You are here:
103. Nature Cure for Criminals
Speaking after the evening prayer at Uruli, Gandhiji said that in his opinion, nature cure was an essential ingredient in the building of Swaraj of his conception. The attaining of true Swaraj presupposed the triple purification of body, mind and soul.
He could have hardly imagined when he uttered those words, that within twenty-four hours an occasion would arise to put that precept into practice. On the very next day a villager was brought to him with injuries on his body, received at the hands of thieves who had taken away ornaments etc. from his house. There were three ways, Gandhiji told the villagers of Uruli, of dealing with the case. The first was the stereotyped orthodox way of reporting to the police. Very often it only provided the police a further opportunity for corruption and brought no relief to the victim. The second way, which was followed by the general run of the village people, was to passively acquiesce in it. This was reprehensible as it was rooted in cowardice. Crime would flourish, while cowardice remained. What was more, by such acquiescence we ourselves became party to the crime. The third way, which Gandhiji commended,, was that of pure Satyagraha. It required that we should regard even thieves and criminals as our brothers and sisters, and crime as a disease of which the latter were the victims and needed to be cured. Instead of bearing ill-will towards a thief or a criminal and trying to get him punished they should try to get under his skin, understand the cause that had let him into crime and try to remedy it. They should, for instance, teach him a vocation and provide him with the means to make an honest living and thereby transform his life. They should realize that a thief or a criminal was not a different being from themselves. Indeed, if they turned the searchlight inward and closely looked into their own souls, they would find that the difference between them was only one of degree. The rich, moneyed man who made his riches by exploitation or other questionable means, was no less guilty of robbery than the thief who picked a pocket or broke into a house and committed theft. Only the former took refuge behind the facade of respectability and escaped the penalty of law. Strictly speaking, remarked Gandhiji, all amassing or hoarding of wealth, above and beyond one's legitimate requirements was theft. There would be no occasion for thefts and therefore, no thieves, if there was a wise regulation of riches and absolute social justice prevailed. In the Swaraj of his conception, there would be no thieves and no criminals, or else it would be Swaraj only in name. The criminal was only an indication of the social malady and since nature cure, as he envisaged it, included the triple cure for body, mind and soul, they must not be satisfied with merely banishing physical illness from Uruli, their work must include the healing of the mind and soul too, so that there would be perfect social peace in their midst.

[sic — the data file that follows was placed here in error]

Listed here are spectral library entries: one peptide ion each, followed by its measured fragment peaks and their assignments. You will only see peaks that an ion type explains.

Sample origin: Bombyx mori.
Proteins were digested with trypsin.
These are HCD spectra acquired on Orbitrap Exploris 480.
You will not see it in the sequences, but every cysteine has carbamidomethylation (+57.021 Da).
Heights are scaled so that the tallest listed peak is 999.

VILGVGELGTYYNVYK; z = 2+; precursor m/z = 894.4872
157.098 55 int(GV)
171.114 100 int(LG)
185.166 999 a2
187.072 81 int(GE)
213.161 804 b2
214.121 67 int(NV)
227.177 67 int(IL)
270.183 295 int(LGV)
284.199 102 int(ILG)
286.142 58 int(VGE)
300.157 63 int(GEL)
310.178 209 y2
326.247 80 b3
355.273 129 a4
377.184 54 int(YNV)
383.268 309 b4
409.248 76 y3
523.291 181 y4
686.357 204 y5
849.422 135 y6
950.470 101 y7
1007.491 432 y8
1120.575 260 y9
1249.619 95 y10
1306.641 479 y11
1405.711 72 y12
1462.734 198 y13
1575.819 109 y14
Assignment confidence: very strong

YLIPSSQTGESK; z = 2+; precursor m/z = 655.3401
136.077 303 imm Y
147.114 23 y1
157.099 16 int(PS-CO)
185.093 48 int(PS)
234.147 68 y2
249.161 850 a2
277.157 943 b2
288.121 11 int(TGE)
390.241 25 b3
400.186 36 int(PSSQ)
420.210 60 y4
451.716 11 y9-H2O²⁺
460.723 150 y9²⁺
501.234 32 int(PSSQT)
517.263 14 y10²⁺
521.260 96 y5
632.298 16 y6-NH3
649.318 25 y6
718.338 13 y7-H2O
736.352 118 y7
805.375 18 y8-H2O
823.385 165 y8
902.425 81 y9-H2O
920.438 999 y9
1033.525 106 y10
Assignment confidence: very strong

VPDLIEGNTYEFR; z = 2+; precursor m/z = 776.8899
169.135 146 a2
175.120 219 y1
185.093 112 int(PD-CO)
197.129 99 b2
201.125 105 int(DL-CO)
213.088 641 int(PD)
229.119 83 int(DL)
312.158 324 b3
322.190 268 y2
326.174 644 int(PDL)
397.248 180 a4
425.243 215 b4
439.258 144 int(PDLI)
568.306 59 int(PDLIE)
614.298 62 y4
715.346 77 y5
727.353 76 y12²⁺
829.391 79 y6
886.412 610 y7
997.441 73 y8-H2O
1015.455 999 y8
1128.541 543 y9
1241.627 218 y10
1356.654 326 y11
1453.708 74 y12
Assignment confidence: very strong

The Way of Satyagraha
If they followed the nature cure way of dealing with the criminal, which, as he had already explained, was the way of Satyagraha, they could not sit still in the face of crime. Only a perfect being could afford to lose himself within himself and withdraw completely from the cares and responsibilities of the world. But who could claim that perfection? "On the high sea a sudden calm is always regarded by experienced pilots and mariners with concern. Absolute calm is not the law of the ocean. It is the same with the ocean of life. More often than not, it portends rough weather. A Satyagrahi would therefore neither reta­liate nor would he submit to the criminal, but seek to cure him by curing himself. He will not try to ride two horses at a time, viz. to pretend to follow the law of Satyagraha, while at the same time, seeking police aid. He must forswear the latter, in order to follow the former. If the criminal himself chooses to hand himself over to the police, it would be a different matter. You cannot expect to touch his heart and win his confidence, if at the same time you are prepared to go to the police and inform against him. That would be gross betrayal of trust. A reformer cannot afford to be an informer." And by way of illustration, he mentioned several instances of how he had refused to give information to the police, about persons who had been guilty of violence and came and confessed to him. No police officer could compel a Satyagrahi to give evidence against a person who had confessed to him. A Satyagrahi would never be guilty of a betrayal of trust. He wanted the people of Uruli to adopt the method of Satyagraha, for dealing with crime and criminals. They should contact the criminals in their homes, win their confidence and trust by loving and selfless service, wean them from evil and unclean habits and help to rehabilitate them by teaching them honest ways of living.
Badlapur, 5-8-'46
Harijan, 11-8-1946